Here are some things we learned from our experience of designing fast, smooth and efficient chunk-based terrain generator.
Voxel-based games become more and more popular these days. It's not surprising, because voxel-based games allow such things as completely dynamic world and procedural world generation. Also, games made of cubes (e.g. Minecraft) look simple yet pretty.
The most important part of a voxel-based game is world. For our project, "The Traveler", terrain generation is critical because the idea of the game is based on travelling and exploration.
Here are some things we learned from our experience of designing fast, smooth and efficient chunk-based terrain generator. Even though we developed this system a year ago and the game itself now looks completely different, basic principles are the same.
#1: Create a mesh for each chunk
Basically, this is the most valuable thing you need to know. Why? At first, our chunk generation used separate colored cubes for the terrain. Results weren’t that good : about 40 fps with only ~5000 blocks(your results may vary). When our team applied a separate mesh generation for each chunk performance skyrocketed to the amount you see in the title.
How is that done? There is a wonderful tutorial on this matter from this guy. To sum up, what you need is:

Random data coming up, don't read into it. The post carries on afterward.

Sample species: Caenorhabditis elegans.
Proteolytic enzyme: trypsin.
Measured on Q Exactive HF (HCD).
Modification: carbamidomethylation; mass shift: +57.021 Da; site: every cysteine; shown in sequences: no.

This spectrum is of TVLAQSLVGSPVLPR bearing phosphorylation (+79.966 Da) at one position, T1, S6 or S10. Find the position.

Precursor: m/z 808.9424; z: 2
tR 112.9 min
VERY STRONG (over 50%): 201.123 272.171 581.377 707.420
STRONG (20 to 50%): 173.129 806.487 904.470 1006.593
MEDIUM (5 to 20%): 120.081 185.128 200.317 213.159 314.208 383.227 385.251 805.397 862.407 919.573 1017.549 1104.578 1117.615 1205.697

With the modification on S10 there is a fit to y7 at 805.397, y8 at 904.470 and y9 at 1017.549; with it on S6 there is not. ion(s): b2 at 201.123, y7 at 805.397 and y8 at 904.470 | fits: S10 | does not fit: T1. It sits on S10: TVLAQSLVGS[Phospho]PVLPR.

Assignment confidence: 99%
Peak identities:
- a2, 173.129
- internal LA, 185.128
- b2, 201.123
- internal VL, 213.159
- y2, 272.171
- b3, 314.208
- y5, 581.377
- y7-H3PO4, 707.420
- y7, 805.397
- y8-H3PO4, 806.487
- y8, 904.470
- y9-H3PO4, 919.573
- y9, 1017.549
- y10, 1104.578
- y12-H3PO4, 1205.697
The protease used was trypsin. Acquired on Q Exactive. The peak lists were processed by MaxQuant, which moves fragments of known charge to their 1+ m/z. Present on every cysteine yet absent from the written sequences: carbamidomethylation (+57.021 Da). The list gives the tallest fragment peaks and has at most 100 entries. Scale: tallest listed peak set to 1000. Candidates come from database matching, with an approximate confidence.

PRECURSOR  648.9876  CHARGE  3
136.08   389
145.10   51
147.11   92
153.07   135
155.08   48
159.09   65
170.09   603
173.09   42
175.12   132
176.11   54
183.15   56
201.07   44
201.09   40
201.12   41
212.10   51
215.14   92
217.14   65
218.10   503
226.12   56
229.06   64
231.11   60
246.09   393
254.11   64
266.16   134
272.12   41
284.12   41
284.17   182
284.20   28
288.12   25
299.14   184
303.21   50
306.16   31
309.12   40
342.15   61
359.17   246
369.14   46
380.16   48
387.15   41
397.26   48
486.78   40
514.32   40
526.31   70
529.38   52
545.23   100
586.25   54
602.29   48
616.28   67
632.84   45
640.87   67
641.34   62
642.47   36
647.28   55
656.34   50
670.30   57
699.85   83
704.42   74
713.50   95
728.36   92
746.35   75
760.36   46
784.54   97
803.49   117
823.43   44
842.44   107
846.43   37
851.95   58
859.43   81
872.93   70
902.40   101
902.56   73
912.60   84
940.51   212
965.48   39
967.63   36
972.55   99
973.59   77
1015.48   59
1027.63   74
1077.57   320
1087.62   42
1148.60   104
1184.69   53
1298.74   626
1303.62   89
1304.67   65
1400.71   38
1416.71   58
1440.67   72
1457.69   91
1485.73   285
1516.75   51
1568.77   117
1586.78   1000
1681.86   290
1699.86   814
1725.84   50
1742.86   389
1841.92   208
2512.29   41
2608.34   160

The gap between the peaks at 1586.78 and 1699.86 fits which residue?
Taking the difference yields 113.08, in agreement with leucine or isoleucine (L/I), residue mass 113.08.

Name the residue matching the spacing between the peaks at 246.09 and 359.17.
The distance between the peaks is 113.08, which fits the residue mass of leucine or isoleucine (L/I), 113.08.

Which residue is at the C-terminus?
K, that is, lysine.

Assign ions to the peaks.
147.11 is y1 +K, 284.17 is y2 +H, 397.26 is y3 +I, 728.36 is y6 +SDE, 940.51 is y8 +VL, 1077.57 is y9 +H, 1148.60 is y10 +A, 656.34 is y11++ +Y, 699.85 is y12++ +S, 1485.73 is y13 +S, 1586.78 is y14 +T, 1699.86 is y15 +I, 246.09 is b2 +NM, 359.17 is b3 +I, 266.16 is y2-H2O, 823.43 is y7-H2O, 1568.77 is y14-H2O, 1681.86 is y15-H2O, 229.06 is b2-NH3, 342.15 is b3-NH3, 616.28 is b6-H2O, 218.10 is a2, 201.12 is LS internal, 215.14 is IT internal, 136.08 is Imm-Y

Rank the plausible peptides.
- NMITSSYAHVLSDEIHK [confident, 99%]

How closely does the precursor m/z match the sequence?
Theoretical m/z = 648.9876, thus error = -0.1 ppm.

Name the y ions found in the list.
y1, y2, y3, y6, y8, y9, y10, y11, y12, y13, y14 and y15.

- World controller script, which will control the generation, enabling and disabling the chunks.
- Chunk script itself, which will create and hold information about blocks, terrain height(using Perlin noise, supplied with unity or your algorithm of choice), chunks’ mesh and other stuff you will need along the dev process.
- Block script, where you will generate vertices(points of mesh), colors, triangles and apply block’s part of the mesh to chunk’s mesh.
A photo of terrain generated using perlin noise in our game called “The Traveler”.
#2: Make as many things multithreaded as possible
Yes, you may argue that Unity itself is not entirely multithreaded and its’ API is not thread safe, some of the parts of mesh creation can be made in a seprate thread, provided it does not call any Unity API functions.
Why is it important? As I’ve said, Unity does not fully use all of cores of your CPU, so having CPU working on 50% of its power rather than 20% (depends on the number of cores) will considerably boost your performance. Also, you should bear in mind that thread creation itself has some performance overhead, so the benefits of having multiple threads are more clear when using big chunk sizes.
Partly generated terrain which consists of around 3 million blocks.
That's all for now. If you have questions, feel free to leave a comment. Also, if you like voxel-based games, you might want to play "The Traveler". Fortunately, we are starting a closed beta-test soon and you can sign up at our website to get an invite. Have a good day! :)